Almost four years after we noted that the fight between German collection society GEMA and YouTube had gone on way too long, it looks like it’s finally been settled. If you don’t know, way back when, GEMA, which is effectively a mandatory copyright royalty collector in Germany, demanded insane rates for any music streaming on YouTube. Apparently, it initially argued that a stream on YouTube was no different than a purchase on iTunes, and thus it should be paid the same rate. In 2009, it asked for 17 cents per video view (which was a decrease from the 37.5 cents per stream it had asked for earlier). 17 cents. Anyone who knows anything about how the internet works and how advertising works knows that’s insane. YouTube was paying out a decent chunk of its advertising revenue to other collection societies at a fraction of a penny per view, which is inline with the potential ad revenue.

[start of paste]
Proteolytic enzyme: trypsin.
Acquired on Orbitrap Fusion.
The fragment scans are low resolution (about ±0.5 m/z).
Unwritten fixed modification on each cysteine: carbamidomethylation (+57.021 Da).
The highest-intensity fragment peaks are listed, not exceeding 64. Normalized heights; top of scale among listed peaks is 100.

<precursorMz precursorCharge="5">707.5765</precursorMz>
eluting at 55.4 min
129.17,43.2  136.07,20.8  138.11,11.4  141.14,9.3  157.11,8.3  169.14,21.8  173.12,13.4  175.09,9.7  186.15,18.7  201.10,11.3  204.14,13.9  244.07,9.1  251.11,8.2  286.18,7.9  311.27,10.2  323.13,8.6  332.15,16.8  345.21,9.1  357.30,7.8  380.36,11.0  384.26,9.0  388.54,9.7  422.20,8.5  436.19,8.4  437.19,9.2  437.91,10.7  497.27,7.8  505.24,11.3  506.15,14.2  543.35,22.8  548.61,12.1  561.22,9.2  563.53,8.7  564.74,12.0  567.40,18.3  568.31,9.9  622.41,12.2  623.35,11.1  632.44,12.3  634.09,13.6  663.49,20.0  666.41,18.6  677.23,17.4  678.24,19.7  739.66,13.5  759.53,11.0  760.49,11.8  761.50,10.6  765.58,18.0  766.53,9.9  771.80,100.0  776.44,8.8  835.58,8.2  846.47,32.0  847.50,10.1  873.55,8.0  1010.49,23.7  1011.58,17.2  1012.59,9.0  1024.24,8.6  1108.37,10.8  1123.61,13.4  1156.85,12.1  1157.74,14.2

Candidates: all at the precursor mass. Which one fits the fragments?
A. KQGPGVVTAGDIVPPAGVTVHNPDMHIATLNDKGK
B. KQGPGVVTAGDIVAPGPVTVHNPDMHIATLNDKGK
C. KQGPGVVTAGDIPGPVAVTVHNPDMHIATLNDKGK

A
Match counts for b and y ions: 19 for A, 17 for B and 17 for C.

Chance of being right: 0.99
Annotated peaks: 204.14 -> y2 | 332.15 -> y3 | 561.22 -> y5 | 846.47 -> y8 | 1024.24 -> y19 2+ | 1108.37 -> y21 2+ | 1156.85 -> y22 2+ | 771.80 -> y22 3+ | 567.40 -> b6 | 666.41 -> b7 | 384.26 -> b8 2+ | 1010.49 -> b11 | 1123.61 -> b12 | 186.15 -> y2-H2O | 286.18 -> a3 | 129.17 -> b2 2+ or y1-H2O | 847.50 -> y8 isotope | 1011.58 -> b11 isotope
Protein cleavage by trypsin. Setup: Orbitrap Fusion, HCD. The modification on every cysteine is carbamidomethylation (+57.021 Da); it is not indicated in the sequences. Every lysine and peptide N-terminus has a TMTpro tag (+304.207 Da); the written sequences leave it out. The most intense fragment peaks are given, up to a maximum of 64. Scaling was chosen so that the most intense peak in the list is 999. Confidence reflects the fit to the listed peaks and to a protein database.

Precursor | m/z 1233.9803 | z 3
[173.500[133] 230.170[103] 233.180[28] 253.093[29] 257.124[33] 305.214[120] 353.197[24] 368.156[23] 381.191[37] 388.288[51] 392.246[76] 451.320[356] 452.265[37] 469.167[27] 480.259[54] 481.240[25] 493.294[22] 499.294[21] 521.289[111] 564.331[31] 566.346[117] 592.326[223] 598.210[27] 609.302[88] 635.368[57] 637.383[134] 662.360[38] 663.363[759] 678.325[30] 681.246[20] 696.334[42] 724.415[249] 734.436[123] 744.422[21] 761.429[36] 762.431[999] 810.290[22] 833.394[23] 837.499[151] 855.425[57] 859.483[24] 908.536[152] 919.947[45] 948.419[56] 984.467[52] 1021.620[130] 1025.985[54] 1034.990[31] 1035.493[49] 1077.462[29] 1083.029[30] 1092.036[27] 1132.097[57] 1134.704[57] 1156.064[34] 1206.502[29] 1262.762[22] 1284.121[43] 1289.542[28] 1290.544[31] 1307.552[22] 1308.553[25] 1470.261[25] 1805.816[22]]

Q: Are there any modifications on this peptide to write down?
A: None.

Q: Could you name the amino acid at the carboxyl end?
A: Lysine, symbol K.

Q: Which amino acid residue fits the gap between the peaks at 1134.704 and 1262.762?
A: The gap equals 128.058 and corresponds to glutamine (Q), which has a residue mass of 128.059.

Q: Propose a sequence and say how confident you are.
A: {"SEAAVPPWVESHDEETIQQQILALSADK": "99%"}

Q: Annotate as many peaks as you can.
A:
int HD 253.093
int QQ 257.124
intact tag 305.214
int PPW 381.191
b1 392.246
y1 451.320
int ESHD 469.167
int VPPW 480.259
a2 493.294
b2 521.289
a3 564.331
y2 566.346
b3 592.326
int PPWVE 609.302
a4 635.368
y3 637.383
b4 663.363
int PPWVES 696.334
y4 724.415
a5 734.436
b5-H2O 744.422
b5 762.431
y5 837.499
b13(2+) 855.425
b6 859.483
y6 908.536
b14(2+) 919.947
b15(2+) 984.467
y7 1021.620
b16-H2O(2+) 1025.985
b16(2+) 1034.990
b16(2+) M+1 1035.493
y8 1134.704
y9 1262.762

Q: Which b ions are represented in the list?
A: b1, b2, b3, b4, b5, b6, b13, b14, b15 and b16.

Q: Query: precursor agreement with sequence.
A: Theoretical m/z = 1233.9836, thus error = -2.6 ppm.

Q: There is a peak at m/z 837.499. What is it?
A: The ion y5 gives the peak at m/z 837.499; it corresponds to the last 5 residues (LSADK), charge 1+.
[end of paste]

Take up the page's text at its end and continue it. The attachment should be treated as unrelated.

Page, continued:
This created a huge mess in Germany, where tons of YouTube views were blocked — even when the creators have properly licensed the music. GEMA just threw up a big “no.” This is why, when I was in Berlin a few years ago, talking with musicians, one of them showed me how his band had an “official” website that GEMA knew about and an unofficial secret “real” website, where his band could actually distribute its own music, without GEMA interfering. Think about that for a second. GEMA was regularly blocking musicians from doing what they wanted with music so it could try to shake down YouTube/Google for ransom.
And it went on until now. Six or seven years ago, Germany was the only major country where the local collection society could not come to an agreement with YouTube and it took until now to finally sort this out. There’s no word on the final amount, though I imagine it will come out at some point. GEMA is crowing about the fact that this will cover payments back to 2009, though, since so many videos on YouTube in Germany were blocked from that point onward, think of all the views and all the money that GEMA deliberately blocked users from ever receiving. Either way, the common practice of seeing that a video is “not available” in Germany is now mostly over. There are apparently some videos, for music not represented by GEMA that will remain blocked, but this is a big step forward.